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Peruvian ex-soldiers accused of 'systematic' rape

Retired Peruvian military officers appear in court to face charges of rape
Retired Peruvian military officers appear in court to face charges of rape AFP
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Lima (AFP)

A Peruvian judge said Wednesday that soldiers had committed crimes against humanity by "systematically" raping nine female farmers between 1984 and 1995 during the conflict with the Shining Path guerrillas.

"Because this is a crime against humanity, the trial will take place in public hearings," Judge Edhin Campos said.

Fourteen non-commissioned officers who are now retired were accused of having repeatedly raped nine women in the Andean region of Huancavelica, one of Peru's poorest, during the bloodiest period of the conflict between the military and the Maoist guerrillas.

"It's a historic decision... We are not talking about isolated instances of rape but systematic rape on military bases," said Juan Jose Quispe, an attorney for six of the victims.

"We are now waiting for the trial to take place within two years and for those responsible to face the law and be sentenced."

Prosecutors said that several of the women became pregnant as a result of the rapes, and more women likely were raped, but some are afraid to speak up about the crimes.

Five of the women got pregnant and were "scarred for life because they were very young when the events took place," said lawyer Cynthia Silva of the Demus rights group.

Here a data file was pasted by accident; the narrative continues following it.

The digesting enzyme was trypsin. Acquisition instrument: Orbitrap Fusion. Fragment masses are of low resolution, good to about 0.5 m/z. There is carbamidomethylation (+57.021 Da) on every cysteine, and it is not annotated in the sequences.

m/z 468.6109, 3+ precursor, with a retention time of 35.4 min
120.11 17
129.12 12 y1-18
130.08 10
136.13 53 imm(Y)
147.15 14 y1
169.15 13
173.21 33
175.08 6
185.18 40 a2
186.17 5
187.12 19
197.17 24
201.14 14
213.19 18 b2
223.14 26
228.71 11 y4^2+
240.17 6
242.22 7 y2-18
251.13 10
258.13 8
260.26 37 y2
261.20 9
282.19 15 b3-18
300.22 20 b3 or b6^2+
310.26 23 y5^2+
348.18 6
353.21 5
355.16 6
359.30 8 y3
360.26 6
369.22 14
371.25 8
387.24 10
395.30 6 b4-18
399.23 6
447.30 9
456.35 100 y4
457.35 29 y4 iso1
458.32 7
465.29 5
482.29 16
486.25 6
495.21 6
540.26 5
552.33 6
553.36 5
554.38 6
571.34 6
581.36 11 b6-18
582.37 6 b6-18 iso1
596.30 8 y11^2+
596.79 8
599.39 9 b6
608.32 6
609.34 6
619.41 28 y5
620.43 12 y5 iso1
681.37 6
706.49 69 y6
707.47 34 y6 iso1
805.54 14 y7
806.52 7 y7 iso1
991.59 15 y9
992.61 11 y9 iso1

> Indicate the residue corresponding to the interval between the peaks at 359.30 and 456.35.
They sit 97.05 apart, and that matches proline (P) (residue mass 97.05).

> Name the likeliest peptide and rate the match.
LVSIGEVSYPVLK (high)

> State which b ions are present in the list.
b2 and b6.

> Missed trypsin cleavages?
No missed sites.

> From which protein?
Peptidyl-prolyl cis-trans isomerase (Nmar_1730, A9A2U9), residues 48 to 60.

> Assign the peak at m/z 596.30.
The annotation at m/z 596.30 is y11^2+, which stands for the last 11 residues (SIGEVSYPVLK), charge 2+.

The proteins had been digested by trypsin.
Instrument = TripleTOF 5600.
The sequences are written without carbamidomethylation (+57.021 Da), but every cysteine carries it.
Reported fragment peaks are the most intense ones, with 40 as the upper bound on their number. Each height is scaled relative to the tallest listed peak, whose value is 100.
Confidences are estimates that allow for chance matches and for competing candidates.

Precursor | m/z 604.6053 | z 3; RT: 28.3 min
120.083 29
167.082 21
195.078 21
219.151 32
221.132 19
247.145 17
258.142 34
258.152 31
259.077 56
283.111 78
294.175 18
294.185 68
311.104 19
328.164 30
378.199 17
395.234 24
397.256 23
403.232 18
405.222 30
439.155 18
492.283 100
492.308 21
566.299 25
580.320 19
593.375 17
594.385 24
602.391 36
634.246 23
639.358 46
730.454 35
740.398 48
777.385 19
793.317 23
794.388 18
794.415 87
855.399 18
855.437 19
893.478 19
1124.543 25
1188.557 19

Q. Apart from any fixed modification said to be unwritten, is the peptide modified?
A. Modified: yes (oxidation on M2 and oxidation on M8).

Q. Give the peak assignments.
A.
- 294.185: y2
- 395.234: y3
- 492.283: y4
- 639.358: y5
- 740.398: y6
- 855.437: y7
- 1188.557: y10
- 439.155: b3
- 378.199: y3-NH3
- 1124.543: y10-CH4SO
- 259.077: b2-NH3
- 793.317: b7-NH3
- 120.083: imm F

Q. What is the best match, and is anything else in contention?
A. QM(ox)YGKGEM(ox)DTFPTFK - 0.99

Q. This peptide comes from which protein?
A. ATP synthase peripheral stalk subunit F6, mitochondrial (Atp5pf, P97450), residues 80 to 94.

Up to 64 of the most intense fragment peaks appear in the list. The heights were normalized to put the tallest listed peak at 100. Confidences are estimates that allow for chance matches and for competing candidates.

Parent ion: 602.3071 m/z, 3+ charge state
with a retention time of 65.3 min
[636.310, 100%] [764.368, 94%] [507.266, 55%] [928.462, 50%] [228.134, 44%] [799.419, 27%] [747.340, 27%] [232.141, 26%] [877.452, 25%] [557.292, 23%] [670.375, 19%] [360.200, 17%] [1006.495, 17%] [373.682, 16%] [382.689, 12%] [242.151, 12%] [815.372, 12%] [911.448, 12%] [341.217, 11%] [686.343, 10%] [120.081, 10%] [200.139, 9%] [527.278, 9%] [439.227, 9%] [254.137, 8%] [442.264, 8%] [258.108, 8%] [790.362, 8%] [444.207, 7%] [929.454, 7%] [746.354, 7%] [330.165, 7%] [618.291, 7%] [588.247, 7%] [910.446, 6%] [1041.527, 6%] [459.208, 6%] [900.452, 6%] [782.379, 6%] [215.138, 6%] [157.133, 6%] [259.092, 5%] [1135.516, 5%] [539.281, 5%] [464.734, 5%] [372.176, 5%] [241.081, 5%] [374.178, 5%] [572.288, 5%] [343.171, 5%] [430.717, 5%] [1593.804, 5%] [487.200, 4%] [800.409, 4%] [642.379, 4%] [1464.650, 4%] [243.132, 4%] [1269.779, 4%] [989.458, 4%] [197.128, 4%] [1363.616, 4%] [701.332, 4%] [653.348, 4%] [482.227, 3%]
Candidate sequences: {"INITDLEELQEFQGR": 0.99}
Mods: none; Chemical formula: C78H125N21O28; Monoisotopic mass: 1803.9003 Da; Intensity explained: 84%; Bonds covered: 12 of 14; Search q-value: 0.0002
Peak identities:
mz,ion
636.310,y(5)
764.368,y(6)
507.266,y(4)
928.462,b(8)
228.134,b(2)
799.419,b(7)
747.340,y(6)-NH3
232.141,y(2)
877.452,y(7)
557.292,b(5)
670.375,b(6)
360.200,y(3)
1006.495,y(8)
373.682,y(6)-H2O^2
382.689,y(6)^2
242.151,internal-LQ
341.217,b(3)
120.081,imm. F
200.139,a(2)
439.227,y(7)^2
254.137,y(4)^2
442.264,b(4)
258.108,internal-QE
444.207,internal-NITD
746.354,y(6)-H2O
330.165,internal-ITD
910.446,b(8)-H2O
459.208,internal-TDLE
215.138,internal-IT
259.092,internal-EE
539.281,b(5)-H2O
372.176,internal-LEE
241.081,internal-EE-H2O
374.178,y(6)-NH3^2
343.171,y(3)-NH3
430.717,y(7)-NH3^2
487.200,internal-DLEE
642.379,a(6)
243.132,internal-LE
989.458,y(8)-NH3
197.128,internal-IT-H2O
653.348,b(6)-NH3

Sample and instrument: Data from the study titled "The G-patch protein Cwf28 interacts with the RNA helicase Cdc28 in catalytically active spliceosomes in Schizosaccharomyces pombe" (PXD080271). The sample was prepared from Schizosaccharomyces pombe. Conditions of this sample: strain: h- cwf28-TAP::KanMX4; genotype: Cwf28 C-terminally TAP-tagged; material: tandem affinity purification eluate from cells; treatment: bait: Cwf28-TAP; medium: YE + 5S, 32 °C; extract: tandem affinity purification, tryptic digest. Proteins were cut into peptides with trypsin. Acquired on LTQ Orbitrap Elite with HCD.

On Twitter, the Ministry of Women and Vulnerable Populations hailed progress for "the victims' right to the truth."

The case was presented to the Truth and Reconciliation Commission in 2003. The panel investigated for four years.

Hundreds of cases of rape and other sexual abuse, forced prostitution and abortions, as well as sexual slavery took place during the two decades of conflict in Peru from 1980 to 2000, according to the commission.

A total of 538 people testified about sexual abuses before the commission, including 527 women and 11 men.

Some 4,567 rapes took place during the conflict, along with 1,500 cases of different forms of sexual violence, according to the Justice Ministry's victims registry.

More than 69,000 people died or disappeared during Peru's internal conflict, with abuses on both sides, according to the commission.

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